Eddie Wiley, 34, is sure he struggled with undiagnosed depression as a teenager. But unlike then, he is now equipped with the necessary tools and resources to safeguard his mental health. Even still, he admits the mpox outbreak over the summer induced a level of fear for him and other gay millennials whose only connection to a similar experience was through the stories they’d heard of those lost during the early days of the HIV epidemic.
“Even though I was in the maintenance phase of my mental health journey when mpox came out, it totally blew my mind,” Wiley says. “It caused so much fear and anxiety.”
A contract media specialist and podcast host at Engaging Arkansas Communities, a Gilead COMPASS grantee and nonprofit with several locations across Arkansas. Wiley’s journey towards achieving better health outcomes for himself and the local queer community did not manifest without navigating stigma and shame, particularly after his HIV diagnosis in 2014.
“I was known in Memphis for passing out condoms and doing linkage to care. I was supposed to be the example,” Wiley says. “And so, for me, it was more of an internalized stigma. I was depressed for a really long time. I probably went a year and a half without therapy and just trying to cope on my own.”
Wiley tells GLAAD that he was presented with a new set of challenges when he sought help from a professional through the employee assistance program at his former job.
“The people they referred me to were not reflective or did not have the experience working with someone like me—Black, queer, and living with H I V,” he says. “I’m a huge proponent for telling people that [finding a suitable therapist] it’s just like shopping. You may have to try and try again with your therapist because they may not be a good fit.”
Machel Hunt, an accredited relationship counselor and psychosexual therapist based in Atlanta, GA, says it’s vital for individuals to recognize that unresolved trauma exists and is ongoing.
“It’s important that we think about what pre-existing conditions exist so that we can prepare for things that will come up, whether it’s a diagnosis for HIV or mpox or another infection that will leave an indelible scar,” he says.
According to Hunt, Black gay and bisexual men must prioritize their mental and emotional health, especially during public health outbreaks such as mpox; in the same way, physical and financial health is prioritized.
“Oftentimes, we ignore our mental health in lieu of physical things because it’s so much of what we see and appreciate. So much of the currency we exchange with each other is about physicality,” Hunt says.
“My first approach is to acknowledge the trauma—acknowledge where we are as Black men, as Black gay men, and acknowledge where we are in the context of public health, which is really at the bottom of the list,” he says.
“We’re at the highest risk for H I V, even though PrEP is available, and the highest risk for mpox, even though there are vaccines available,” he adds.
A particular pathology driving poor health outcomes?
Wiley tells GLAAD that while he received the mpox vaccine, many of his peers decided to forgo vaccination.
“In their mind, they were doing risk reduction by reducing the number of people they came in contact with, although they were still going on trips and attending [social gatherings] kickbacks,” he says.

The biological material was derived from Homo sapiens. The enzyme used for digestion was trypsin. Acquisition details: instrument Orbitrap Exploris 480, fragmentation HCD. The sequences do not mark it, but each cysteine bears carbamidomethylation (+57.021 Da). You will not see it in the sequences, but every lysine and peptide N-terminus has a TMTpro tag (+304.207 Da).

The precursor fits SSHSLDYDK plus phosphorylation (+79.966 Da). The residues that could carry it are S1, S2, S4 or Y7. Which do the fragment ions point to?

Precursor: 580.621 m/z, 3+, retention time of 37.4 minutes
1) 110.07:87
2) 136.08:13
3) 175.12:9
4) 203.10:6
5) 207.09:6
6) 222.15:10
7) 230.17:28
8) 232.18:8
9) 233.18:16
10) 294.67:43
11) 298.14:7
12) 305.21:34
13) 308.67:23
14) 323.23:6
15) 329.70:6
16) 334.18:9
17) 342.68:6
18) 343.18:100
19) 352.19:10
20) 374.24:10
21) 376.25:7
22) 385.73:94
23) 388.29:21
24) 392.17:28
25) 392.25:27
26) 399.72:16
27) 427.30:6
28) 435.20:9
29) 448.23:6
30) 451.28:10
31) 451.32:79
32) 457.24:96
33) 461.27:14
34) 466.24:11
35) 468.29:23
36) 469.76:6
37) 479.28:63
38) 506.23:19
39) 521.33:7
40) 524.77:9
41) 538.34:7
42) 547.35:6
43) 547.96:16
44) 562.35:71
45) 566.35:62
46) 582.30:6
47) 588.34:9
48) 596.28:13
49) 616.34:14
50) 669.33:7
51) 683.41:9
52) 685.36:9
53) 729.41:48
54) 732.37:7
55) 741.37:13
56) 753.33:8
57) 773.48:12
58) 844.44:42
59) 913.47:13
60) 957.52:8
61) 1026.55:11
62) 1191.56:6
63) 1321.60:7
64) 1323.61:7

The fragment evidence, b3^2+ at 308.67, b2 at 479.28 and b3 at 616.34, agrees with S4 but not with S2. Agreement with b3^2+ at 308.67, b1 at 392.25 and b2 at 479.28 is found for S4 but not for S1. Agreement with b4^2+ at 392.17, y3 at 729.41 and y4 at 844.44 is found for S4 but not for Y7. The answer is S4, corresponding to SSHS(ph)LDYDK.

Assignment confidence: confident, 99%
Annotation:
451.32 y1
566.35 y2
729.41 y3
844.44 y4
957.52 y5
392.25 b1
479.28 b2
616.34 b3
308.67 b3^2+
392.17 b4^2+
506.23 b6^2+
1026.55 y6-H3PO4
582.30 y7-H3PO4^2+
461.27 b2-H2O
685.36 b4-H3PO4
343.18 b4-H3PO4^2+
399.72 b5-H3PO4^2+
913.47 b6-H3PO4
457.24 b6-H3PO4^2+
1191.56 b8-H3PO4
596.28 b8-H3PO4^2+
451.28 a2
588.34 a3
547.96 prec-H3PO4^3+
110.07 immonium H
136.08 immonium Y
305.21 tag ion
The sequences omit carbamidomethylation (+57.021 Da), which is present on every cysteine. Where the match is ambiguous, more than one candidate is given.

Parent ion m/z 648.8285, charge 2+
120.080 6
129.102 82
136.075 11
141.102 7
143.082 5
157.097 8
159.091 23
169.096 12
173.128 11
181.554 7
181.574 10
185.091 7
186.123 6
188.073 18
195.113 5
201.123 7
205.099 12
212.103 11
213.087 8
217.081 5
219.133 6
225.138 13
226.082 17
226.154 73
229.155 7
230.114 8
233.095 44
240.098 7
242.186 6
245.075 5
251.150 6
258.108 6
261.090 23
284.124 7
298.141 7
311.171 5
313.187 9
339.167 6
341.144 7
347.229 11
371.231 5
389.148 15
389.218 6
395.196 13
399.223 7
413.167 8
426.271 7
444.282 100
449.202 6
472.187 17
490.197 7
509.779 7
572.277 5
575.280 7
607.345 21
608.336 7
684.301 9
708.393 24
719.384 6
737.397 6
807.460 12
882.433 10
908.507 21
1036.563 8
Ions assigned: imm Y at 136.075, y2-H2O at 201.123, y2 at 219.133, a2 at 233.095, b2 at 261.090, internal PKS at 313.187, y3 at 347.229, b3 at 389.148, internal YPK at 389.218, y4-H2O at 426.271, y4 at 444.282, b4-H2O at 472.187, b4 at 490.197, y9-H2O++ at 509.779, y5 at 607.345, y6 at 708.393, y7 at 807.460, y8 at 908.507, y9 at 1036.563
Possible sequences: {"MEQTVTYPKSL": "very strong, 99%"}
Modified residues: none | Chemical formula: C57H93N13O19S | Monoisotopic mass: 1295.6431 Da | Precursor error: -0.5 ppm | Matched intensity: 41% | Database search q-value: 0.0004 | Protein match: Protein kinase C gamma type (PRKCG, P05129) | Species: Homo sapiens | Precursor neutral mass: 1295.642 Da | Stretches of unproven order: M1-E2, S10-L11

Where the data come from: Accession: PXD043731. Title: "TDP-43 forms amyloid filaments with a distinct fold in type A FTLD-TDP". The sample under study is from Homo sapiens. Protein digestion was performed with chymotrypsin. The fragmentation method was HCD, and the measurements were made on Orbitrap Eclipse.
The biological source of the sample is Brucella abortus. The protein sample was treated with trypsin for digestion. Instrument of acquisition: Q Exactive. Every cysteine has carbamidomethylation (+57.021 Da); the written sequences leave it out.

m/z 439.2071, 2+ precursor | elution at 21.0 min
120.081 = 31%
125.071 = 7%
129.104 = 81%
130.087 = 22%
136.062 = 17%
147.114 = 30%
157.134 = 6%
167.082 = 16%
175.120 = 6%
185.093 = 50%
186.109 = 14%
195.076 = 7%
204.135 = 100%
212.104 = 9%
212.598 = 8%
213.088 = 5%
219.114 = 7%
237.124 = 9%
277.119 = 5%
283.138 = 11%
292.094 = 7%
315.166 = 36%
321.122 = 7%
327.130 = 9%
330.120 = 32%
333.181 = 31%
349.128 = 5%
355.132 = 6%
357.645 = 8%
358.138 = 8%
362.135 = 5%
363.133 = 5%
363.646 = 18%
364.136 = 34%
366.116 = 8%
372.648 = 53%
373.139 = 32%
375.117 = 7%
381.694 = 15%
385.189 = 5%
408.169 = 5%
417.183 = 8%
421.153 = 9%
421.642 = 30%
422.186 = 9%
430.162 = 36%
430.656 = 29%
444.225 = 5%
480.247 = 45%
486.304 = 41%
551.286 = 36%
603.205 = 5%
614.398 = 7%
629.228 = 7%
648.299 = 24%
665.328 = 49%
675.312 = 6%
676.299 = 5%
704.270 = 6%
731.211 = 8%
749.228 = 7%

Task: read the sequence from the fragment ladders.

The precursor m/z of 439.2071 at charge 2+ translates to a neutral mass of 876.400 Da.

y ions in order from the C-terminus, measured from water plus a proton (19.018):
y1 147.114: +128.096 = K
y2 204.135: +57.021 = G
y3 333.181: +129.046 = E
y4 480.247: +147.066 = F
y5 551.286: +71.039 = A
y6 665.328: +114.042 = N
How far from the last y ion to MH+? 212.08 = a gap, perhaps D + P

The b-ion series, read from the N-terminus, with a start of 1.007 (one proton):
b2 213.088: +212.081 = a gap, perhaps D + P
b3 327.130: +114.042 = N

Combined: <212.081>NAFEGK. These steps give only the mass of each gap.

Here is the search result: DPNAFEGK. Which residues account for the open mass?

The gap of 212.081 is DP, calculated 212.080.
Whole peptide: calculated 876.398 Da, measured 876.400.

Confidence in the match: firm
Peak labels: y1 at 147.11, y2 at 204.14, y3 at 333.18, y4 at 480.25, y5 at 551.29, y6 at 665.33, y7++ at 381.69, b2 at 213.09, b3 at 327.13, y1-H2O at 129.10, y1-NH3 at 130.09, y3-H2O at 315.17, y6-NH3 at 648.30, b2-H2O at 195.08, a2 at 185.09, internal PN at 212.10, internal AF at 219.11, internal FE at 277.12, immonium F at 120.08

New data released in a study by the Centers for Disease Control and Prevention (CDC) shows that vaccinated people have substantially less risk for contracting mpox compared with those who are unvaccinated. The CDC identified no major safety concerns after nearly 1 million doses were administered. But still, Black and Latino gay and bisexual men remain overrepresented in mpox cases and under-vaccinated for the virus.
Hunt believes a particular pathology drives the decisions made by some Black gay and bisexual men resulting in poor health outcomes.
“If we don’t feel good about ourselves, then what exactly are we protecting? If we don’t value our bodies and value ourselves as individuals, then what’s the reason to protect [ourselves]?” Hunt asks.
Atlanta-based counselor and social worker Hakim Asadi says healing begins when individuals are in tune with and not neglectful of their emotions.
“Oftentimes, we don’t listen and tend to bypass our emotional experiences. But our emotional experiences can give us insight into what’s triggering,” Asadi says.
“When I give myself agency, I give myself permission to change. So if it’s intergenerational trauma that didn’t start with me, I can realize this is how my grandmother and mother responded. And so this is how I automatically assume that I’m supposed to respond,” he says. “And so, by teasing it out, I give myself agency over my own experience. I don’t have to respond this way.”
Asadi asserts that individuals already have the tools to unlock their inner healing.
“Understanding that you already have practices for your healing, we just need to name it our healing,” he says.”
“Self-help is a way of starting. Meditation is a great fit for that,” says Hunt, who also urges individuals to identify places and spaces that evoke joy to aid in overcoming trauma.
“And if you have the resources to get therapy, make sure you find the right one,” he adds. “Not all therapists are equal.”
The Substance Abuse Mental Health Services Administration (SAMHSA) has established a disaster distress helpline that provides 24/7, 365-day-a-year crisis counseling and support to people experiencing emotional distress related to natural or human-caused disasters, including infectious disease outbreaks.
Mpox is not a disease that lives in isolation. As such, a holistic approach to treatment must be prioritized, including a focus on mental health.